Other than this, we do not anticipate any other significant implications for passengers departing through Irish airports.
Secondly, I will now address the implications of a ‘no deal’ Brexit for passengers arriving at our airports from the UK.
At airport immigration, UK passport holders arriving at Irish airports are currently processed through the ‘EU/EEA/CH’ channel. If the UK leaves the EU without a deal, the Irish Naturalisation and Immigration Service (INIS) has confirmed that UK passport holders will continue to be processed through the ‘EU/EEA/CH’ channel – however, this ‘EU/EEA/CH’ channel will be re-designated as an ‘EU/EEA/CH and UK’ channel. There will be no additional or onerous immigration checks applied to UK passport holders at Irish airports. It is important we all get this message out as there is likely to be confusion and uncertainty particularly with UK tourists considering coming to Ireland.
daa has identified all relevant signage that will need to be changed within our airports in this scenario. This new signage has been printed and is currently being held in storage on standby to be switched over, if and as required. In the event of a no deal, additional daa customer services staff will also be deployed in immigration areas at the airports, for a period, to advise passengers, and to deal with any queries or confusion which could arise.
At Customs points in the arrivals hall, Revenue has confirmed that all passengers arriving at Irish airports from UK destinations, including all Irish and EU passport-holders, will be required to use the green channel in a ‘no deal’ scenario – rather than the blue channel as they currently do. Again, we will have customer services staff on hand to help passengers and to deal with any queries or confusion that may arise during the transition period.
Further, UK arriving passengers will need to ensure that they are aware of allowances applicable in relation to duty-free and tax-free goods and that they are in compliance with these allowances. If they are carrying goods in excess of these allowances, they will need to make a declaration at the red customs channel. Generally, UK passengers arriving in Irish airports who have not made purchases exceeding their allowances will have the normal smooth experience except using the green rather than the blue channel. Random checks will continue to arise.
Another area which will be impacted at Irish airports in a ‘no deal’ Brexit scenario is bulk cargo, as a result of the additional paperwork and inspections which would be required for UK cargo on both sides of the Irish Sea.
Airports will be far less impacted in this area than ports, given the relative scale of freight handled by airports compared to ports. In that context, Dublin Airport handled 143,000 tonnes of freight in 2018, while Dublin Port handled more than 26m tonnes of freight in the same period. This gives an indication that the bulk cargo issue is much more an issue for Irish ports than for Irish airports.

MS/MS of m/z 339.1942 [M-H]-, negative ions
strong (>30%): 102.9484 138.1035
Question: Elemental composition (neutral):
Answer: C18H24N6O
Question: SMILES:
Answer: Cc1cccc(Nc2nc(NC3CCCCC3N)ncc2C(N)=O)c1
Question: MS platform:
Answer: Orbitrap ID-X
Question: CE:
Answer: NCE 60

Notwithstanding the above, we in daa have been engaging closely with Revenue/Customs for a ‘no deal’ scenario. Revenue/Customs have confirmed that their preparations are now well-progressed, with an additional 40-plus customs officers now in place at Dublin Airport to meet increased requirements. Similar preparations have been made by Customs with respect to Cork Airport. On this basis, no material impacts are currently anticipated for daa airports by Revenue/Customs in this area of bulk cargo.
And finally, like all businesses, in a ‘no-deal’ scenario, daa could potentially face disruptions, delays, and interruptions to its own supply chains. To this end, detailed and comprehensive risk assessment and contingency planning has been completed with respect to daa’s supply base, and mitigating actions have been undertaken where necessary to protect ongoing supplies and ensure continuity of service.
daa, for its part, will be undertaking a significant programme of communication with the public in advance of October 31st to ensure that we are playing our part to make the travelling public fully aware of the implications of a no deal Brexit. We are co-ordinating our messaging with other State bodies and airlines in this regard to ensure consistent messaging.
Beyond the operational impacts which I have outlined above, it is also very important to add that, ultimately, the greatest risk for Irish aviation from a ‘no deal’ Brexit is the wider macro-economic impacts that such a scenario would bring to Irish tourism and business. Inevitably, with Sterling predicted to fall further in the event of a no deal Brexit, Fáilte Ireland have indicated at least 10,000 jobs would be lost in the tourism sector in Ireland. Estimates vary but Fáilte Ireland believe there could be a loss of more than one million British tourists each year, resulting in the loss of €380 million per annum. To put this in context, some 3.5 million visits from Britain were recorded in 2018, contributing around €1bn to the Irish economy.
For this reason, we in the aviation industry, strongly believe that everything possible should be done to avoid a ‘no deal’ Brexit, in order to safeguard tourism and all the jobs throughout the country which are dependent on it.
To summarise and conclude, therefore, our expectation is that the operational impacts for Irish aviation and Irish airports will be relatively minimal in a ‘no deal’ Brexit scenario and, where impacts will be experienced, I believe that daa and its key stakeholders, are taking all reasonable measures to minimise any negative effects that could be experienced. However, I cannot emphasise enough the macro-economic damage which will arise to tourism and travel in the Irish economy from the currency and other effects of a no deal Brexit.
I look forward to any questions that the Committee may have.